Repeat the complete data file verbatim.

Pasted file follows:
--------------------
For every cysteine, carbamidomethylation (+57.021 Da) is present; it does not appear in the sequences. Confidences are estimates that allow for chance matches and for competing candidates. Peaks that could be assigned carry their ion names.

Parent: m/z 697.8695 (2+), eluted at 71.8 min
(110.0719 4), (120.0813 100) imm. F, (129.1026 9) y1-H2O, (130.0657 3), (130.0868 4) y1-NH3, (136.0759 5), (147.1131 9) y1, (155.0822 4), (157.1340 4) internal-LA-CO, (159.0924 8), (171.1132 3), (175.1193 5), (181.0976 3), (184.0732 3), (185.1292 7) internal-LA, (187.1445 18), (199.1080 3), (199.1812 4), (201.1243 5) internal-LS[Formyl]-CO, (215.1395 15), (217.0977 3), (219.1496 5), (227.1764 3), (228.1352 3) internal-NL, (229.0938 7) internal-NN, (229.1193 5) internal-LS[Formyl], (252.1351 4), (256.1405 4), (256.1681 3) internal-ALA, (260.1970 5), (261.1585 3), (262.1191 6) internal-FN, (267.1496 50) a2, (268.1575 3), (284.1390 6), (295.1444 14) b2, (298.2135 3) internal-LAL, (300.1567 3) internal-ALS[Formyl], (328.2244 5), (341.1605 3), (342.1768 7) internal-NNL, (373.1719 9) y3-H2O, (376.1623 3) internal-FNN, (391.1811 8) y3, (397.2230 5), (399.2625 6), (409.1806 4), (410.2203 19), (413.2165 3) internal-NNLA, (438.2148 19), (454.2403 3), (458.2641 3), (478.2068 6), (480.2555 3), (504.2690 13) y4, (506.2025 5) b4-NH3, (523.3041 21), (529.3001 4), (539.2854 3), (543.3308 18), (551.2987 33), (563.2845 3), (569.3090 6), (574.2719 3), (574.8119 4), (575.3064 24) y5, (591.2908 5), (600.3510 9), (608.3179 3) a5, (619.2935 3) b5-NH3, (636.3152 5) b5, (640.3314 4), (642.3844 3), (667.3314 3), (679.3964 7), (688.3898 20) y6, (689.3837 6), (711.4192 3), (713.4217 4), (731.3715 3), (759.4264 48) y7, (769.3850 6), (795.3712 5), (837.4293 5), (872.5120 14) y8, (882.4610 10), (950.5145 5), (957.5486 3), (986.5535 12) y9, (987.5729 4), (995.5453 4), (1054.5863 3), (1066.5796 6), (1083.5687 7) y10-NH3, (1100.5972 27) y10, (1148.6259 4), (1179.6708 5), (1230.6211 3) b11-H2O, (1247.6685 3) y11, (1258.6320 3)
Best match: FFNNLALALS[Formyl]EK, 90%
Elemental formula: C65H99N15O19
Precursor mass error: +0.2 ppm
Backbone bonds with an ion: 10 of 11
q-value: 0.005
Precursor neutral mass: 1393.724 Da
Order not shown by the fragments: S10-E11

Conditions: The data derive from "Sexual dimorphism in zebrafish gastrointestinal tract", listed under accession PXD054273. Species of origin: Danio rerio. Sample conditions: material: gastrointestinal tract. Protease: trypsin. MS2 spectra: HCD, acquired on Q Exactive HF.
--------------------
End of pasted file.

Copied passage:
For every cysteine, carbamidomethylation (+57.021 Da) is present; it does not appear in the sequences. Confidences are estimates that allow for chance matches and for competing candidates. Peaks that could be assigned carry their ion names.

Parent: m/z 697.8695 (2+), eluted at 71.8 min
(110.0719 4), (120.0813 100) imm. F, (129.1026 9) y1-H2O, (130.0657 3), (130.0868 4) y1-NH3, (136.0759 5), (147.1131 9) y1, (155.0822 4), (157.1340 4) internal-LA-CO, (159.0924 8), (171.1132 3), (175.1193 5), (181.0976 3), (184.0732 3), (185.1292 7) internal-LA, (187.1445 18), (199.1080 3), (199.1812 4), (201.1243 5) internal-LS[Formyl]-CO, (215.1395 15), (217.0977 3), (219.1496 5), (227.1764 3), (228.1352 3) internal-NL, (229.0938 7) internal-NN, (229.1193 5) internal-LS[Formyl], (252.1351 4), (256.1405 4), (256.1681 3) internal-ALA, (260.1970 5), (261.1585 3), (262.1191 6) internal-FN, (267.1496 50) a2, (268.1575 3), (284.1390 6), (295.1444 14) b2, (298.2135 3) internal-LAL, (300.1567 3) internal-ALS[Formyl], (328.2244 5), (341.1605 3), (342.1768 7) internal-NNL, (373.1719 9) y3-H2O, (376.1623 3) internal-FNN, (391.1811 8) y3, (397.2230 5), (399.2625 6), (409.1806 4), (410.2203 19), (413.2165 3) internal-NNLA, (438.2148 19), (454.2403 3), (458.2641 3), (478.2068 6), (480.2555 3), (504.2690 13) y4, (506.2025 5) b4-NH3, (523.3041 21), (529.3001 4), (539.2854 3), (543.3308 18), (551.2987 33), (563.2845 3), (569.3090 6), (574.2719 3), (574.8119 4), (575.3064 24) y5, (591.2908 5), (600.3510 9), (608.3179 3) a5, (619.2935 3) b5-NH3, (636.3152 5) b5, (640.3314 4), (642.3844 3), (667.3314 3), (679.3964 7), (688.3898 20) y6, (689.3837 6), (711.4192 3), (713.4217 4), (731.3715 3), (759.4264 48) y7, (769.3850 6), (795.3712 5), (837.4293 5), (872.5120 14) y8, (882.4610 10), (950.5145 5), (957.5486 3), (986.5535 12) y9, (987.5729 4), (995.5453 4), (1054.5863 3), (1066.5796 6), (1083.5687 7) y10-NH3, (1100.5972 27) y10, (1148.6259 4), (1179.6708 5), (1230.6211 3) b11-H2O, (1247.6685 3) y11, (1258.6320 3)
Best match: FFNNLALALS[Formyl]EK, 90%
Elemental formula: C65H99N15O19
Precursor mass error: +0.2 ppm
Backbone bonds with an ion: 10 of 11
q-value: 0.005
Precursor neutral mass: 1393.724 Da
Order not shown by the fragments: S10-E11

Conditions: The data derive from "Sexual dimorphism in zebrafish gastrointestinal tract", listed under accession PXD054273. Species of origin: Danio rerio. Sample conditions: material: gastrointestinal tract. Protease: trypsin. MS2 spectra: HCD, acquired on Q Exactive HF.